12. I have no idea how I started with 162g of water, removed 15% and arrived at 18g. And it's been a couple years, so I really don't recall what I was doing. I think the original recipe of 2 parts cream and 1 part milk is fairly conventional. Note that allulose and bochasweet (pentose) are both small molecules. The pentose with a molecular mass of 150 is even smaller than fructose at 180. So it's no surprise that they are effective at softening ice cream.
  13. I have found that if you use allulose or bochasweet it gives a soft ice cream as well.
  14. I sampled the ice cream yesterday evening. It was quite soft. I tried it again this morning and it's harder, but still easily scoopable. It's probably softer than it needs to be. However, there's an issue. It has a terrible texture. It's not smooth. The texture is kind of grainy. I'm not sure if it's ice crystals or something else---I suspect it might be something else. But that's definitely not very encouraging.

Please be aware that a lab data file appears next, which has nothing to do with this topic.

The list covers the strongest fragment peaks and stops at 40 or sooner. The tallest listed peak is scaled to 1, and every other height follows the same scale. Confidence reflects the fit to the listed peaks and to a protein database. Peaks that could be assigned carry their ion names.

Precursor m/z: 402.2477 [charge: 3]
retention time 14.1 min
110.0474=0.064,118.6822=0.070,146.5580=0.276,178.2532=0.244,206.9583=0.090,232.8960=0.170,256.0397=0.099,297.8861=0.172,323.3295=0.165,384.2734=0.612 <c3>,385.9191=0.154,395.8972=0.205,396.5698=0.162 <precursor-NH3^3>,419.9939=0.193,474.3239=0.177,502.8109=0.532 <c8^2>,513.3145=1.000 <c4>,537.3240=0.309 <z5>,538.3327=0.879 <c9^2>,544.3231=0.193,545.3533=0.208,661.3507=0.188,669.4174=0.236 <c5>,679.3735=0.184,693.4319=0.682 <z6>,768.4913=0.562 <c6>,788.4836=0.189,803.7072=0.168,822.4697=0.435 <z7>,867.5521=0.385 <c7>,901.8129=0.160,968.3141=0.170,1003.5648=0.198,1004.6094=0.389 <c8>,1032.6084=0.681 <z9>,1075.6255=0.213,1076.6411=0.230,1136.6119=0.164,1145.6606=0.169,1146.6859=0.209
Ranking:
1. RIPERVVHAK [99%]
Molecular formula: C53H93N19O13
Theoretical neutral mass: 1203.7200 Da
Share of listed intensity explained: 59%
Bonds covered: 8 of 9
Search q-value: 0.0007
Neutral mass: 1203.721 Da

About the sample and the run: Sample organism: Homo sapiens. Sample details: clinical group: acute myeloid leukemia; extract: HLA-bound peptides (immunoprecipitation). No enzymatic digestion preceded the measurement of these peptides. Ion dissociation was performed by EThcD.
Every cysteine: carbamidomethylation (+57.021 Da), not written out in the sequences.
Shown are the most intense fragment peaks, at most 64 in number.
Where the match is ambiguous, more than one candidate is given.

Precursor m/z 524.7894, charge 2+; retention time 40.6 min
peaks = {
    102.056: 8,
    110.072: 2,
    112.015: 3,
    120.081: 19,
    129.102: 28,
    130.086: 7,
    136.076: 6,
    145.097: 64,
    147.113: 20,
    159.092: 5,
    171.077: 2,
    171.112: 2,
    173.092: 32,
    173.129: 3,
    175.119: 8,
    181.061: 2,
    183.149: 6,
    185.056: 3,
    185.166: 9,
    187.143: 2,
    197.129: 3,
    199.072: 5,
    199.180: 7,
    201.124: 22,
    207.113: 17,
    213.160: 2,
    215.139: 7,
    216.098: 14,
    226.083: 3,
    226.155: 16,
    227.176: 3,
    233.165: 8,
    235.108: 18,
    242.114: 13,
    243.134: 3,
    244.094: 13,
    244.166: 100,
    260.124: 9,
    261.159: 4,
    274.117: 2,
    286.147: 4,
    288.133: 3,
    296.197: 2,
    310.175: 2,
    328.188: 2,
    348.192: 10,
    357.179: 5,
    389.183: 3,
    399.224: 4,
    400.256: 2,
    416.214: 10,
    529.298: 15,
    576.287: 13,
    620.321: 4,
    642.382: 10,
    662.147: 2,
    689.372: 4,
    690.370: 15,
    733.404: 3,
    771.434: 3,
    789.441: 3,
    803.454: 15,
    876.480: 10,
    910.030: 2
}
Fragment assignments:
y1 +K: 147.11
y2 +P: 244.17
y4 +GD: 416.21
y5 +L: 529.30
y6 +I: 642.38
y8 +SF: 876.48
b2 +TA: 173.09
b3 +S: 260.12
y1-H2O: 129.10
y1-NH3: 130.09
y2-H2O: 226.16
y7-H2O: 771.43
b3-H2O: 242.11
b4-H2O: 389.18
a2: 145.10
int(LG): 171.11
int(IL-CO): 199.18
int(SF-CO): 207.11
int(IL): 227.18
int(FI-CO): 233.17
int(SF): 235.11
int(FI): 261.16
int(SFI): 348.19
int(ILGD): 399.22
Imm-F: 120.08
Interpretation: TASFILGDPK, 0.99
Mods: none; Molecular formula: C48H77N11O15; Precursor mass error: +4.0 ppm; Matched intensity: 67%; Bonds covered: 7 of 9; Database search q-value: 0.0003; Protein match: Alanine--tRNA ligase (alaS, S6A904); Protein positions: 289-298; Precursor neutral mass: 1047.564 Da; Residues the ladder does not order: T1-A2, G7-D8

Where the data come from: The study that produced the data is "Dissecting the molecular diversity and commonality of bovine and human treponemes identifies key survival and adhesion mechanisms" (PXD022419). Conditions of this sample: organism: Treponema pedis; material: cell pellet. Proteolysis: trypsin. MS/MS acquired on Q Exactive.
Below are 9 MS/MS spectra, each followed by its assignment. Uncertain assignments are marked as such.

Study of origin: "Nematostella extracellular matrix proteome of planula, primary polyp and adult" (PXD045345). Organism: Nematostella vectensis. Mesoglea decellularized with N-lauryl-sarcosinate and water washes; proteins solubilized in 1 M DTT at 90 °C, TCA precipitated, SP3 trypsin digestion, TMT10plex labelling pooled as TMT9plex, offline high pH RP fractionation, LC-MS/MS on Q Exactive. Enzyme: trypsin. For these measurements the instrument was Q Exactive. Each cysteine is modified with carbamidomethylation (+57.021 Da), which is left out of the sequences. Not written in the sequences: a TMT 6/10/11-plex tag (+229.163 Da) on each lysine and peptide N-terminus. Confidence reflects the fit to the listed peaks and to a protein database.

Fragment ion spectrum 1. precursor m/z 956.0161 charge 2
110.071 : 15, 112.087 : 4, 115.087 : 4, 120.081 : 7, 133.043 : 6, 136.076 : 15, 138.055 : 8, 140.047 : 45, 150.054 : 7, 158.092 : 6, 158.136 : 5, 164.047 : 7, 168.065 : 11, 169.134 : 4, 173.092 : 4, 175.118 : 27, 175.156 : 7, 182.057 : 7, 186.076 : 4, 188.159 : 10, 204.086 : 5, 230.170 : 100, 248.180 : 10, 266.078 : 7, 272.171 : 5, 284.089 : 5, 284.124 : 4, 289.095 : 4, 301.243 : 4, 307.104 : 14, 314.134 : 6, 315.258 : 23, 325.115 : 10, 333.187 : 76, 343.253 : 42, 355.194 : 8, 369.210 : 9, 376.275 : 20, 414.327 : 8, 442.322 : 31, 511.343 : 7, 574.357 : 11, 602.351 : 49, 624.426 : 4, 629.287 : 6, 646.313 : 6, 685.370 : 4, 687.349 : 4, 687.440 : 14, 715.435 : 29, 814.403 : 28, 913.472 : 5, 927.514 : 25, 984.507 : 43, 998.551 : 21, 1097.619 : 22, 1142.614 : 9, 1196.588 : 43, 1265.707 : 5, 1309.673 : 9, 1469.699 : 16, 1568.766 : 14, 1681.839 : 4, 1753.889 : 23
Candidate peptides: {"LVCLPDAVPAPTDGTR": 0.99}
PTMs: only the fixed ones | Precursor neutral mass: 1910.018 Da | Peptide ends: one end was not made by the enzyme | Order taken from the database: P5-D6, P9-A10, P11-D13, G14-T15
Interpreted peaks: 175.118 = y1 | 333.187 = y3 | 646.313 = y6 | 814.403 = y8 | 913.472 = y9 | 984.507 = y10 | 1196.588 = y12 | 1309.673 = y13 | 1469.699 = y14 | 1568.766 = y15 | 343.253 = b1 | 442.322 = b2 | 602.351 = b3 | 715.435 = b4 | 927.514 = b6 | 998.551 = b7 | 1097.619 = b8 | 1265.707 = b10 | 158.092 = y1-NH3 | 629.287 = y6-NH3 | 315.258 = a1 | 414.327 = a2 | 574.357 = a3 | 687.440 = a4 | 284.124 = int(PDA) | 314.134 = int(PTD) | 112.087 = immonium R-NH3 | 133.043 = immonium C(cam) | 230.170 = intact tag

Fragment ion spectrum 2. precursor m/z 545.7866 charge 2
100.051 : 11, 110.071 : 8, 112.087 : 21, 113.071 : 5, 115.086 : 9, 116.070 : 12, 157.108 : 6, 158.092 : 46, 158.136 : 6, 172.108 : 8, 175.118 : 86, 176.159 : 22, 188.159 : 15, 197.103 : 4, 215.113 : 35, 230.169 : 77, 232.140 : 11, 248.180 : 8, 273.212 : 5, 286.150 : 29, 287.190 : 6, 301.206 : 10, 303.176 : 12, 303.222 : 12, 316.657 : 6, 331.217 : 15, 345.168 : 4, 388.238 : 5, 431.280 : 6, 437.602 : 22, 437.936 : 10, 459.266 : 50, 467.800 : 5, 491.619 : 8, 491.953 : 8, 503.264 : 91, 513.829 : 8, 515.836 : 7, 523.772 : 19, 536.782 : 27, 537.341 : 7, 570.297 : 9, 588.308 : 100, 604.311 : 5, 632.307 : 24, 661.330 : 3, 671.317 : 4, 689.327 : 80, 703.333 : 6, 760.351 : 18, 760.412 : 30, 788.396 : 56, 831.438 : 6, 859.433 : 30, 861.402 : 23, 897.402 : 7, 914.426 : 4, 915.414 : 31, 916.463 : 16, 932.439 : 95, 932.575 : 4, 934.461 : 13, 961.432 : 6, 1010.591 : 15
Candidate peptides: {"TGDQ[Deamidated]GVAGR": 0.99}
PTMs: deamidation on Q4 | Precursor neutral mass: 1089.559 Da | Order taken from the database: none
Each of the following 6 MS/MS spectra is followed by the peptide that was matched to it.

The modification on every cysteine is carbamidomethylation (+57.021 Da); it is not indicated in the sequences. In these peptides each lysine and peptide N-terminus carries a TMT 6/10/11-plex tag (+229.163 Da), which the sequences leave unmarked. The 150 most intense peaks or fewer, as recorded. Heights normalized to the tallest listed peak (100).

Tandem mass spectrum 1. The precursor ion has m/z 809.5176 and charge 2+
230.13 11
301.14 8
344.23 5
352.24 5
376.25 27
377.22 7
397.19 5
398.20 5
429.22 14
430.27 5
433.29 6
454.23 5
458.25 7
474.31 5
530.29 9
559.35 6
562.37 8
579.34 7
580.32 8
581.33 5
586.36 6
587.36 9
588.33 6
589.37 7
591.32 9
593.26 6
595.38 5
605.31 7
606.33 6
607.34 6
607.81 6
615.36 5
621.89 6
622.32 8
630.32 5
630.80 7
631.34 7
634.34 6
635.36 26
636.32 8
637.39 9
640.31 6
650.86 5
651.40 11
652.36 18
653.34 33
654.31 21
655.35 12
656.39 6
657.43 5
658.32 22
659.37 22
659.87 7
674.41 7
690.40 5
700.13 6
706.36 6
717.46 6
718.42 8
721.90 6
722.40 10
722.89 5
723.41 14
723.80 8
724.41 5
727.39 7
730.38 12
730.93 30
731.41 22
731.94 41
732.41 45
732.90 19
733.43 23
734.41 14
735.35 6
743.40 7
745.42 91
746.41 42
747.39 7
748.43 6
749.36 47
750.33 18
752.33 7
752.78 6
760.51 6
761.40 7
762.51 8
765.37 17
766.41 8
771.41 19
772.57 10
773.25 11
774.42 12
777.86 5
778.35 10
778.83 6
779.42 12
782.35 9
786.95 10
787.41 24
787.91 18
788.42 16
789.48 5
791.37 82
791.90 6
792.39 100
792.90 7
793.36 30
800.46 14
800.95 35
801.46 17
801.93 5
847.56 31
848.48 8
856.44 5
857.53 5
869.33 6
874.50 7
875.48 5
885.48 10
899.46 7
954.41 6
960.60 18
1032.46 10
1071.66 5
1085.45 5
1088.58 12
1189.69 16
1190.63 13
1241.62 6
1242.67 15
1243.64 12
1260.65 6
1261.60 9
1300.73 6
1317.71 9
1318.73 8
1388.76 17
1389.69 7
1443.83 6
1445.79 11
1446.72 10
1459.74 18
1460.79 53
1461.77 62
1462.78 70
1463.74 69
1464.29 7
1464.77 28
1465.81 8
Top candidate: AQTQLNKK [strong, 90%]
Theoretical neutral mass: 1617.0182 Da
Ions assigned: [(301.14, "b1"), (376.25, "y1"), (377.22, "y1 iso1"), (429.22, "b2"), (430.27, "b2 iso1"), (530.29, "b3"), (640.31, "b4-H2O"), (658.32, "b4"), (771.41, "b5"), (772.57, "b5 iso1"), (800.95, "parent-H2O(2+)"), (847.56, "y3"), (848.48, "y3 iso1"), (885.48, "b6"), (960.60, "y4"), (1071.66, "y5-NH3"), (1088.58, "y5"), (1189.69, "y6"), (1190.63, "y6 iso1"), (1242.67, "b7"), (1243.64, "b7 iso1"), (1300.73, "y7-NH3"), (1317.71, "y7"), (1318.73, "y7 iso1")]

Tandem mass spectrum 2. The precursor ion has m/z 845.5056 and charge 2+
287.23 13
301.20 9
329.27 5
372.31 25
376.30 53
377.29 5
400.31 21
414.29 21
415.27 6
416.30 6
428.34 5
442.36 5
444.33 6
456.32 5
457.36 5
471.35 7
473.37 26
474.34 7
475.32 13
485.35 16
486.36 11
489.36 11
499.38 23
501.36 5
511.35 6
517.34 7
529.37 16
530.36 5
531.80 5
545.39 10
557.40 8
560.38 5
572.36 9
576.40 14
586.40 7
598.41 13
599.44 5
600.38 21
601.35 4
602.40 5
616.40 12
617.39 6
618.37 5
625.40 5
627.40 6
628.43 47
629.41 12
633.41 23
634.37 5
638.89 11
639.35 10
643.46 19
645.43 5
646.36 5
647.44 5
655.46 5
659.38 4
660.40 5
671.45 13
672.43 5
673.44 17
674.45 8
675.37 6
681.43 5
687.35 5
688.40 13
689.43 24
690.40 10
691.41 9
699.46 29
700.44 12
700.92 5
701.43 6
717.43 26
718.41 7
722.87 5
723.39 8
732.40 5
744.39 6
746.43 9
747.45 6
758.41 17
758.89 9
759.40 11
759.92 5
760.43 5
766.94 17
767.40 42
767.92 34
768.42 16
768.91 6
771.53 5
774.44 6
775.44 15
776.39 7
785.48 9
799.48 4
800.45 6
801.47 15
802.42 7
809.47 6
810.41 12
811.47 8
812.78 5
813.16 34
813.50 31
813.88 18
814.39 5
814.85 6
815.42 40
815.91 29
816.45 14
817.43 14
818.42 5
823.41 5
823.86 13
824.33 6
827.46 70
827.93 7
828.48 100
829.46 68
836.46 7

15. I went ahead and made this following the extended cooking procedure (even though paulraphael thinks it's mixing up variables). I used the formula I listed where the milk is replaced by casein protein, whey protein, water and the 67g erythritol. I froze it this morning and I'm pretty sure it's going to be scoopable, because it was almost soupy after it was frozen (at 16 deg F). In fact, I predict that it's going to be unnecessarily soft. I did find that the sweetener combination seems to bother the back of my throat, so I don't know if I'd say this is an acceptable final recipe. Why is this formula soft? Is it simply that the quantities of sugar-like substances (xylitol, erythritol and polydextrose) suffice to replace the sugar and lower the freezing point? Or does it have something to do with protein?. It seems like the next step would be to eliminate the long cooking step and see what happens. That's a pretty annoying step. The recipe would need to be adjusted to account for the water loss in cooking. For my recipe it's easy enough to remove 15% of the weight in water. That leaves only 18 g water remaining, which actually also makes it obvious that this recipe is unusually high in fat. It's got the fat and milk solids without the accompanying water. (I have assumed you used heavy cream, 36% fat.) It looks like if you want to do this using without protein powders then you would use 520 g heavy cream, 20 g whole milk and 14.5 g powdered milk to replace the milk and cream. (You'd add this to your already existing powdered milk quantity.)